Our main motivation for junior research was to prevent the significant personality modifications we kept seeing when we analysed adult managers. It is a tough psychological challenge for an older person to realise that their original personality, their career path, and their personal life path are all very different. Above a certain age, people we analyse understand and agree that their personalities were modified a lot over the years in order to meet social expectations. They understand that this eventually leads to failure at work and in their private lives, which puts their long-term happiness at risk. However, a well-established life path is difficult to change. And even though the best solution would be to switch to a life path that suits the original personality, this is most often impossible in practice.
RISE Junior aims to provide decision-makers around children (parents, teachers, and other experts) with a clear picture of the child’s decision-making, its consequences, and the applicable motivational tools. Therefore, RISE Junior steers children towards a path that best suits their original personalities. The original personality of a child develops very early, and it changes continuously due to influences from their environment. These changes may be beneficial in the short term if they help a child fit in and exhibit behaviour approved by their environment, but in the long run, the adopted characteristics take a lot of energy from the child, and wearing a mask ruins the possibility of a child’s success. In addition to defining the ‘original personality’, RISE Junior identifies the extent and direction of ‘personality modifications’ that have happened up to the time of the test, thus providing help in steering the child back to the original path to success. Also, RISE Junior identifies the ‘short-term mask’, which shows the behaviours the child currently believes in.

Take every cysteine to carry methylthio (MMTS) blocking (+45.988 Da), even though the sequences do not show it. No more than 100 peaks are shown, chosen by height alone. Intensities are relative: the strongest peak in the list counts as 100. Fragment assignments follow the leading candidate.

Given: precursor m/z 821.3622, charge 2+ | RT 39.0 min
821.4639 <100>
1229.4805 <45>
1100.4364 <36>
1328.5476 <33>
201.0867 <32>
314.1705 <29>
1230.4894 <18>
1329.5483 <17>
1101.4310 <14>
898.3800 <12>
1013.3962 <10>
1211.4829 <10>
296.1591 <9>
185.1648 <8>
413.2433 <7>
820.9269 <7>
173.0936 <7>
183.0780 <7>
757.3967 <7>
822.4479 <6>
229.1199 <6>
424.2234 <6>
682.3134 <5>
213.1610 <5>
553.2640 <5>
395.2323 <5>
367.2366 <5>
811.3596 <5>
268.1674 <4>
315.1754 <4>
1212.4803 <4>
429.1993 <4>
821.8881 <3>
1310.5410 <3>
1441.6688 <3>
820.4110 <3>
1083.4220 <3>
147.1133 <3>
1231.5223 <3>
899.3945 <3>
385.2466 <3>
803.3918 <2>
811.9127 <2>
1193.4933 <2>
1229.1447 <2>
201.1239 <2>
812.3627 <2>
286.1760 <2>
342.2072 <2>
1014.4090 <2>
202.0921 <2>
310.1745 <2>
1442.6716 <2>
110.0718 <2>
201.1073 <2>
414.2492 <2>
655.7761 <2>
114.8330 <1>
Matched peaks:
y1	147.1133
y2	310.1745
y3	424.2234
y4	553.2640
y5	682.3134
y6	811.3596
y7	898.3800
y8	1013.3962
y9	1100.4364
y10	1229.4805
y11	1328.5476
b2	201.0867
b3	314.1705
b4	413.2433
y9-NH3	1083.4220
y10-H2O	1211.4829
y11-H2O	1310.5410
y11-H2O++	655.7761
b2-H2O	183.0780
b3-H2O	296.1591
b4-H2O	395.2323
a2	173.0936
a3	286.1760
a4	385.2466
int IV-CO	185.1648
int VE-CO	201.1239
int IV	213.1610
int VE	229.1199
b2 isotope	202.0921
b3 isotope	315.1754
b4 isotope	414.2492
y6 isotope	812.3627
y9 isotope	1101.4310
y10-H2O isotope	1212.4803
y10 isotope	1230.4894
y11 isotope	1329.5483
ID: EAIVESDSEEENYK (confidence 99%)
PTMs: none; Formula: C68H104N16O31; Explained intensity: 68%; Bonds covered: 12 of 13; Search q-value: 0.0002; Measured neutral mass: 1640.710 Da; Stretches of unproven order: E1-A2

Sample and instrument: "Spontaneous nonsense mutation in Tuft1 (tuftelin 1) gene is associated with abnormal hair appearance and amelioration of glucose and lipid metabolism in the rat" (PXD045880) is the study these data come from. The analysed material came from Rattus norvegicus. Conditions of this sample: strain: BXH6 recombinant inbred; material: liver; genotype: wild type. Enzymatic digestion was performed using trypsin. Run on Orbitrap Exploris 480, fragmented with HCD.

RISE Junior is recommended from age 10, with help from the parents if necessary. RISE Junior can also be used at the end of one’s education and before the start of their first job, which varies by profession and location, but is usually between 18 and 25 years of age. When creating the assessment, we focused on making the questionnaire ‘likeable’, with modern phrasing, and with a completion time as short as professionally acceptable.